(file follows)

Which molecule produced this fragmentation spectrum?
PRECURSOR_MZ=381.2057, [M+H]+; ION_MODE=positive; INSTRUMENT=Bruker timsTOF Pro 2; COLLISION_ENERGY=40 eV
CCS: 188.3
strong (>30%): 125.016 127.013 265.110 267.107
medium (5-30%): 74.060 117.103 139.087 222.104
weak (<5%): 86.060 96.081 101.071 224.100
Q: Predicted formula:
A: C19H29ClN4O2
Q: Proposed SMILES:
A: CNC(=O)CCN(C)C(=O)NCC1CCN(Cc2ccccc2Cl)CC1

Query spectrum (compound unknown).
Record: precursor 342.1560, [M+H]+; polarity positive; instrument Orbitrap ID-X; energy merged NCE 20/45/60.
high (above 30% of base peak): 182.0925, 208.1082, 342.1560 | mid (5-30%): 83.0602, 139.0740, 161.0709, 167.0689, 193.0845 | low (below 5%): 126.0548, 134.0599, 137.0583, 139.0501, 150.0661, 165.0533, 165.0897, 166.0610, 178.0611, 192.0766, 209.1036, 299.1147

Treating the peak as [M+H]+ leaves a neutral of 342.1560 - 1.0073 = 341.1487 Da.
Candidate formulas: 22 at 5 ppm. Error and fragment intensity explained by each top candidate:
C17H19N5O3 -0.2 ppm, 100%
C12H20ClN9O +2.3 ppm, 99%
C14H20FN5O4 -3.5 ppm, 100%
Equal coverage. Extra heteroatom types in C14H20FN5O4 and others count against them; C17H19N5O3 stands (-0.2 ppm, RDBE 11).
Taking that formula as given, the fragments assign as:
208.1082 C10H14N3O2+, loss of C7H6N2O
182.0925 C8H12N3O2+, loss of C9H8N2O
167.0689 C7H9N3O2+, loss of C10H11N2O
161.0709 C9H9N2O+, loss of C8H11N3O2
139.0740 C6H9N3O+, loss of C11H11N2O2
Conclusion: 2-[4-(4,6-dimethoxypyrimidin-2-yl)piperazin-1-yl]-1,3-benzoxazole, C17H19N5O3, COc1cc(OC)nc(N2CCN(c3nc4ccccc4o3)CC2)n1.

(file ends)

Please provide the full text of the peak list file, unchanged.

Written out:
Which molecule produced this fragmentation spectrum?
PRECURSOR_MZ=381.2057, [M+H]+; ION_MODE=positive; INSTRUMENT=Bruker timsTOF Pro 2; COLLISION_ENERGY=40 eV
CCS: 188.3
strong (>30%): 125.016 127.013 265.110 267.107
medium (5-30%): 74.060 117.103 139.087 222.104
weak (<5%): 86.060 96.081 101.071 224.100
Q: Predicted formula:
A: C19H29ClN4O2
Q: Proposed SMILES:
A: CNC(=O)CCN(C)C(=O)NCC1CCN(Cc2ccccc2Cl)CC1

Query spectrum (compound unknown).
Record: precursor 342.1560, [M+H]+; polarity positive; instrument Orbitrap ID-X; energy merged NCE 20/45/60.
high (above 30% of base peak): 182.0925, 208.1082, 342.1560 | mid (5-30%): 83.0602, 139.0740, 161.0709, 167.0689, 193.0845 | low (below 5%): 126.0548, 134.0599, 137.0583, 139.0501, 150.0661, 165.0533, 165.0897, 166.0610, 178.0611, 192.0766, 209.1036, 299.1147

Treating the peak as [M+H]+ leaves a neutral of 342.1560 - 1.0073 = 341.1487 Da.
Candidate formulas: 22 at 5 ppm. Error and fragment intensity explained by each top candidate:
C17H19N5O3 -0.2 ppm, 100%
C12H20ClN9O +2.3 ppm, 99%
C14H20FN5O4 -3.5 ppm, 100%
Equal coverage. Extra heteroatom types in C14H20FN5O4 and others count against them; C17H19N5O3 stands (-0.2 ppm, RDBE 11).
Taking that formula as given, the fragments assign as:
208.1082 C10H14N3O2+, loss of C7H6N2O
182.0925 C8H12N3O2+, loss of C9H8N2O
167.0689 C7H9N3O2+, loss of C10H11N2O
161.0709 C9H9N2O+, loss of C8H11N3O2
139.0740 C6H9N3O+, loss of C11H11N2O2
Conclusion: 2-[4-(4,6-dimethoxypyrimidin-2-yl)piperazin-1-yl]-1,3-benzoxazole, C17H19N5O3, COc1cc(OC)nc(N2CCN(c3nc4ccccc4o3)CC2)n1.